There have been fewer confirmed deaths of migrants crossing the border in Arizona this year compared with the same period a year ago, according to an August 16 article in the Arizona Republic:
"The Border Patrol's Tucson Sector has recorded 132 migrant deaths through July 31, a 38 percent drop compared with the 212 migrant deaths logged during the same 10-month period in the fiscal year before," the newspaper reported.
A 38 percent drop in any fatality might seem like a change for the better. In this case, however, the statistics are deceiving: The decrease in deaths is widely believed to be an indicator that fewer migrants are crossing illegally, the newspaper reported. That means that, in all likelihood, crossing the desert isn't any safer -- there are just fewer people attempting it.
Meanwhile, the persistent humanitarian crisis on the U.S.-Mexico border remains largely ignored and unresolved.
While the Republic was highlighting the drop in recorded migrant fatalities, evidence of the ongoing crisis -- if 132 confirmed deaths this year and over 6,000 since 1994 isn't enough -- surfaced at the same time.
Nine people were reported missing while crossing the Arizona desert during the week leading up to the Republic article, according to Kat Rodriguez, a spokesperson for the Coalición de los Derechos Humanos (Human Rights Coalition). In the week that followed, the coalition received calls about three more migrants gone missing in the desert.
Volunteers at El Comedor, a soup kitchen in Nogales, Mexico, that serves recently deported migrants. (Photo credit: Robert Silz)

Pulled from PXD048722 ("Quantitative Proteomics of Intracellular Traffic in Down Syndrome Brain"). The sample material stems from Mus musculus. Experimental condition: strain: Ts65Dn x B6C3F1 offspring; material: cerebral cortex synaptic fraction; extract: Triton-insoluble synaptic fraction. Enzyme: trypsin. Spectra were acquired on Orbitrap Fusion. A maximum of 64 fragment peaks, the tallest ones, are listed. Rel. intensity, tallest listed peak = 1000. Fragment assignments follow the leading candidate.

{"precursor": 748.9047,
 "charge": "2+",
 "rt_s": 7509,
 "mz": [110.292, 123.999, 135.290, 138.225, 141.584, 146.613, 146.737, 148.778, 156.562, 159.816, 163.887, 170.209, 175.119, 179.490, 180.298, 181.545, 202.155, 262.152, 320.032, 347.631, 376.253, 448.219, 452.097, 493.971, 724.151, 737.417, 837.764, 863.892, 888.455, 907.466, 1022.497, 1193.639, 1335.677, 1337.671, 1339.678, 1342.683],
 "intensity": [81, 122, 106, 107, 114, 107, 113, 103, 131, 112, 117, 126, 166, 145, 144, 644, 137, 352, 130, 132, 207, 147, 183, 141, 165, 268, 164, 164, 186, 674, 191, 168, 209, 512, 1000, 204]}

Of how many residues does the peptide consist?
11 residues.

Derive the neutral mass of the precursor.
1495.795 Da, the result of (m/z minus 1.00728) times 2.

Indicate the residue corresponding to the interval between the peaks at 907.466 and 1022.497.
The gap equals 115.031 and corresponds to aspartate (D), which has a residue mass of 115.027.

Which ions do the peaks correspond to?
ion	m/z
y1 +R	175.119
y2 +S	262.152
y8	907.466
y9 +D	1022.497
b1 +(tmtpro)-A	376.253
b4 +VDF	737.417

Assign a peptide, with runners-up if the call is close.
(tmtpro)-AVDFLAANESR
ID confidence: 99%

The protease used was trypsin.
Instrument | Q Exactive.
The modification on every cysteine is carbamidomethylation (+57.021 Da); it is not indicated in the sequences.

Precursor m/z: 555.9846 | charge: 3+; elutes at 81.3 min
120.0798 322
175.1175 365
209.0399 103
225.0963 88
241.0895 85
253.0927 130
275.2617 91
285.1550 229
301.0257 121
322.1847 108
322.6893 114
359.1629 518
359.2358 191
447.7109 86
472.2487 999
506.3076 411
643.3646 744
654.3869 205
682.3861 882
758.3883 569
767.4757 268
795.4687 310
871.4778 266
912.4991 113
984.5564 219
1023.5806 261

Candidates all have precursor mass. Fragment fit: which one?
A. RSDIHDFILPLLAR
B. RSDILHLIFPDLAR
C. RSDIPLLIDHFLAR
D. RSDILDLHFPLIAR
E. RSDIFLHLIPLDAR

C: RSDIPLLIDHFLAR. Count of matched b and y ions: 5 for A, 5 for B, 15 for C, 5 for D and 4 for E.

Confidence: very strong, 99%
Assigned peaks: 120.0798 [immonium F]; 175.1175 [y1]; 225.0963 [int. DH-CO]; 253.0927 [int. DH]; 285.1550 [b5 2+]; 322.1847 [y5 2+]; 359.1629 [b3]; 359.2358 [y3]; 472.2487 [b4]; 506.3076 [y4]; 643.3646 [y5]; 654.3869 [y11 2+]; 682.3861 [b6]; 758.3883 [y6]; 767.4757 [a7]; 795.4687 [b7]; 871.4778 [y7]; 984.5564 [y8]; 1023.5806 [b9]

Rodriguez said that the Coalicion de los Derechos Humanos over the past year has registered about 60 cases of undocumented migrants who have gone missing in the desert. "I think that these cases tell us that it's not the time to celebrate. The federal government has reported a decline in the number of deaths of undocumented (migrants), but still during the current year more than 140 people have died," said the activist.
A mural at El Comedor depicts The Last Supper, with a migrant Jesus (not shown) flanked by migrant apostles. (Photo credit: Ted Hesson)
For a group of Long Islanders who traveled this May to the U.S.-Mexico border near Arizona, the reality of the crisis is, sadly, no surprise. I accompanied the delegation to Tucson, Arizona, and Nogales, Mexico, and have since posted photos, audio, and video from the trip, as well as several print stories (click here for an archive).
While on the border, we visited El Comedor, a soup kitchen in Nogales for recently deported migrants. After anything from days to months in U.S. immigration detention, migrants -- many of them traveling with little more than what they might carry in their pockets -- are sent across the border and left to regroup with minimal aid or guidance.
We learned that it's not uncommon for migrants to undergo deportation and immediately begin planning a return trip to the U.S., driven by economic necessity and familial ties. Despite the awful risks, people continue to cross.
That harsh truth was evident to Aldo Michelis, a volunteer at El Comedor who is currently training to become a Jesuit priest.
Michelis speaks at El Comedor. (Photo credit: Robert Silz)
"This is not people trying to seek an American Dream, or trying to seek a high standard of life," he said. "It's a huge need; sometimes it's survival... They know they're exposed to raping, to kidnapping, to death, to dehydration, and yet the need is so huge that they're still willing to expose themselves to these risks."
Watch Michelis speak about the forces that drive people to migrate to the U.S., and how the media distorts the reality on the border:
You can watch an overview of the border delegation here:
Video shot by Ted Hesson and edited by Amanda Treco.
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